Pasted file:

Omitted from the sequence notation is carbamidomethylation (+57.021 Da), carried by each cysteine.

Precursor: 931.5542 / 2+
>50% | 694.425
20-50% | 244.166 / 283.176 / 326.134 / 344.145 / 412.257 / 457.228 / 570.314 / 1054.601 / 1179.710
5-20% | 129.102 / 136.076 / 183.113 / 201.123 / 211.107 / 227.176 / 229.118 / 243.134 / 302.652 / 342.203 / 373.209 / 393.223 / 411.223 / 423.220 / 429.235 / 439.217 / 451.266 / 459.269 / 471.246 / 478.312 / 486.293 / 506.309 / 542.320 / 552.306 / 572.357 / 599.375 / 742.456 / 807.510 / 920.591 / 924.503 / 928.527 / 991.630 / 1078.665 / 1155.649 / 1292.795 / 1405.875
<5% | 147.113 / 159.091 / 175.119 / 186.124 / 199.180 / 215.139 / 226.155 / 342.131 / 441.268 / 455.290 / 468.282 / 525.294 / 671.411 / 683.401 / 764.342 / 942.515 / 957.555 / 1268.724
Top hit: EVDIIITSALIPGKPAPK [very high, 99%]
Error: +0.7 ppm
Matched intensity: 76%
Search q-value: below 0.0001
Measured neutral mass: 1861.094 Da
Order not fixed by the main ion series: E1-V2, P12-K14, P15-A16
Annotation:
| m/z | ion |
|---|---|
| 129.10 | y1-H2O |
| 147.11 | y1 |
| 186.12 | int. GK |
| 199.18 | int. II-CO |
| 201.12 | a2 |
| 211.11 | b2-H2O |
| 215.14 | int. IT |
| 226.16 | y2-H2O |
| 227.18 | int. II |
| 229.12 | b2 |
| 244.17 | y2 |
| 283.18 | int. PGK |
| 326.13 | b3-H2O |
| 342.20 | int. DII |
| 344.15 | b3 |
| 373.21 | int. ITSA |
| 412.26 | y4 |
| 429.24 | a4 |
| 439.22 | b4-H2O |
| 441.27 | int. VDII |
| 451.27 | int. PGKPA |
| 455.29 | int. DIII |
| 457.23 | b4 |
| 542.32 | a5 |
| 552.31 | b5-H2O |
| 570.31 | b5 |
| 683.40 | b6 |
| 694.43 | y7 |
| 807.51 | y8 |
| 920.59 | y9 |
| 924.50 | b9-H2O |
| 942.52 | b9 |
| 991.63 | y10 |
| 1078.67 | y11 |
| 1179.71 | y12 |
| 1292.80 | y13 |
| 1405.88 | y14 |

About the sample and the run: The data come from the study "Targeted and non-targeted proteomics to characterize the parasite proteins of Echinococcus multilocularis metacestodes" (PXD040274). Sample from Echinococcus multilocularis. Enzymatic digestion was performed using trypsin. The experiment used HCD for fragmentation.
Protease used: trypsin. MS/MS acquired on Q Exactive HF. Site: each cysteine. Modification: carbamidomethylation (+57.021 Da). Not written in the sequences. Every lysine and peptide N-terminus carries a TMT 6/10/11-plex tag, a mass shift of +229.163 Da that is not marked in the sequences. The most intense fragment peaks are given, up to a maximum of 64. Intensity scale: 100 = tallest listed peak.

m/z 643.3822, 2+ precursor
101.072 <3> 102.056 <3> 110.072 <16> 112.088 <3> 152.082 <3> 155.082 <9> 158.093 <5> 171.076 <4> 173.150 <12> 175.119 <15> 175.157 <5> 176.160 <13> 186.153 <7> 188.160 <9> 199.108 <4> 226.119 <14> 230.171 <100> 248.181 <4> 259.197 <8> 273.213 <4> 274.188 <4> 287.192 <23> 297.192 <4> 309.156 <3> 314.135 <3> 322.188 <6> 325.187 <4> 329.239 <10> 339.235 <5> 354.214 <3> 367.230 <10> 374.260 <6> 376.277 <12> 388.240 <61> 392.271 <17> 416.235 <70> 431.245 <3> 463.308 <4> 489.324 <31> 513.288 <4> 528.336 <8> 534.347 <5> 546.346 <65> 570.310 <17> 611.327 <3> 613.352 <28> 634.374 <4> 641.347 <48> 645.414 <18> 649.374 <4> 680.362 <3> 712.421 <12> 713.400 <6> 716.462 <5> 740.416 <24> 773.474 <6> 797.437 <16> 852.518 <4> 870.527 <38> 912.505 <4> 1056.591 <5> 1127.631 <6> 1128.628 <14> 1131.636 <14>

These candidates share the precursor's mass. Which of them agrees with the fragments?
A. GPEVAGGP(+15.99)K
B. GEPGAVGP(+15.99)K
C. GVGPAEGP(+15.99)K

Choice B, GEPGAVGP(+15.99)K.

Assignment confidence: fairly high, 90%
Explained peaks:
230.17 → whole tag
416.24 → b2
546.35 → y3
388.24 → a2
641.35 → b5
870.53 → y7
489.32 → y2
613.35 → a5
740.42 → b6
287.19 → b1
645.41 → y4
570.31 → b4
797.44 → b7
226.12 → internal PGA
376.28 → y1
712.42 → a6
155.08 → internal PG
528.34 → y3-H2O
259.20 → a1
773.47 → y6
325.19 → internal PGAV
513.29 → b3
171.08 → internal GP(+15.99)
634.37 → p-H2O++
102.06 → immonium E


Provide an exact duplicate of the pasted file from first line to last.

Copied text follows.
Omitted from the sequence notation is carbamidomethylation (+57.021 Da), carried by each cysteine.

Precursor: 931.5542 / 2+
>50% | 694.425
20-50% | 244.166 / 283.176 / 326.134 / 344.145 / 412.257 / 457.228 / 570.314 / 1054.601 / 1179.710
5-20% | 129.102 / 136.076 / 183.113 / 201.123 / 211.107 / 227.176 / 229.118 / 243.134 / 302.652 / 342.203 / 373.209 / 393.223 / 411.223 / 423.220 / 429.235 / 439.217 / 451.266 / 459.269 / 471.246 / 478.312 / 486.293 / 506.309 / 542.320 / 552.306 / 572.357 / 599.375 / 742.456 / 807.510 / 920.591 / 924.503 / 928.527 / 991.630 / 1078.665 / 1155.649 / 1292.795 / 1405.875
<5% | 147.113 / 159.091 / 175.119 / 186.124 / 199.180 / 215.139 / 226.155 / 342.131 / 441.268 / 455.290 / 468.282 / 525.294 / 671.411 / 683.401 / 764.342 / 942.515 / 957.555 / 1268.724
Top hit: EVDIIITSALIPGKPAPK [very high, 99%]
Error: +0.7 ppm
Matched intensity: 76%
Search q-value: below 0.0001
Measured neutral mass: 1861.094 Da
Order not fixed by the main ion series: E1-V2, P12-K14, P15-A16
Annotation:
| m/z | ion |
|---|---|
| 129.10 | y1-H2O |
| 147.11 | y1 |
| 186.12 | int. GK |
| 199.18 | int. II-CO |
| 201.12 | a2 |
| 211.11 | b2-H2O |
| 215.14 | int. IT |
| 226.16 | y2-H2O |
| 227.18 | int. II |
| 229.12 | b2 |
| 244.17 | y2 |
| 283.18 | int. PGK |
| 326.13 | b3-H2O |
| 342.20 | int. DII |
| 344.15 | b3 |
| 373.21 | int. ITSA |
| 412.26 | y4 |
| 429.24 | a4 |
| 439.22 | b4-H2O |
| 441.27 | int. VDII |
| 451.27 | int. PGKPA |
| 455.29 | int. DIII |
| 457.23 | b4 |
| 542.32 | a5 |
| 552.31 | b5-H2O |
| 570.31 | b5 |
| 683.40 | b6 |
| 694.43 | y7 |
| 807.51 | y8 |
| 920.59 | y9 |
| 924.50 | b9-H2O |
| 942.52 | b9 |
| 991.63 | y10 |
| 1078.67 | y11 |
| 1179.71 | y12 |
| 1292.80 | y13 |
| 1405.88 | y14 |

About the sample and the run: The data come from the study "Targeted and non-targeted proteomics to characterize the parasite proteins of Echinococcus multilocularis metacestodes" (PXD040274). Sample from Echinococcus multilocularis. Enzymatic digestion was performed using trypsin. The experiment used HCD for fragmentation.
Protease used: trypsin. MS/MS acquired on Q Exactive HF. Site: each cysteine. Modification: carbamidomethylation (+57.021 Da). Not written in the sequences. Every lysine and peptide N-terminus carries a TMT 6/10/11-plex tag, a mass shift of +229.163 Da that is not marked in the sequences. The most intense fragment peaks are given, up to a maximum of 64. Intensity scale: 100 = tallest listed peak.

m/z 643.3822, 2+ precursor
101.072 <3> 102.056 <3> 110.072 <16> 112.088 <3> 152.082 <3> 155.082 <9> 158.093 <5> 171.076 <4> 173.150 <12> 175.119 <15> 175.157 <5> 176.160 <13> 186.153 <7> 188.160 <9> 199.108 <4> 226.119 <14> 230.171 <100> 248.181 <4> 259.197 <8> 273.213 <4> 274.188 <4> 287.192 <23> 297.192 <4> 309.156 <3> 314.135 <3> 322.188 <6> 325.187 <4> 329.239 <10> 339.235 <5> 354.214 <3> 367.230 <10> 374.260 <6> 376.277 <12> 388.240 <61> 392.271 <17> 416.235 <70> 431.245 <3> 463.308 <4> 489.324 <31> 513.288 <4> 528.336 <8> 534.347 <5> 546.346 <65> 570.310 <17> 611.327 <3> 613.352 <28> 634.374 <4> 641.347 <48> 645.414 <18> 649.374 <4> 680.362 <3> 712.421 <12> 713.400 <6> 716.462 <5> 740.416 <24> 773.474 <6> 797.437 <16> 852.518 <4> 870.527 <38> 912.505 <4> 1056.591 <5> 1127.631 <6> 1128.628 <14> 1131.636 <14>

These candidates share the precursor's mass. Which of them agrees with the fragments?
A. GPEVAGGP(+15.99)K
B. GEPGAVGP(+15.99)K
C. GVGPAEGP(+15.99)K

Choice B, GEPGAVGP(+15.99)K.

Assignment confidence: fairly high, 90%
Explained peaks:
230.17 → whole tag
416.24 → b2
546.35 → y3
388.24 → a2
641.35 → b5
870.53 → y7
489.32 → y2
613.35 → a5
740.42 → b6
287.19 → b1
645.41 → y4
570.31 → b4
797.44 → b7
226.12 → internal PGA
376.28 → y1
712.42 → a6
155.08 → internal PG
528.34 → y3-H2O
259.20 → a1
773.47 → y6
325.19 → internal PGAV
513.29 → b3
171.08 → internal GP(+15.99)
634.37 → p-H2O++
102.06 → immonium E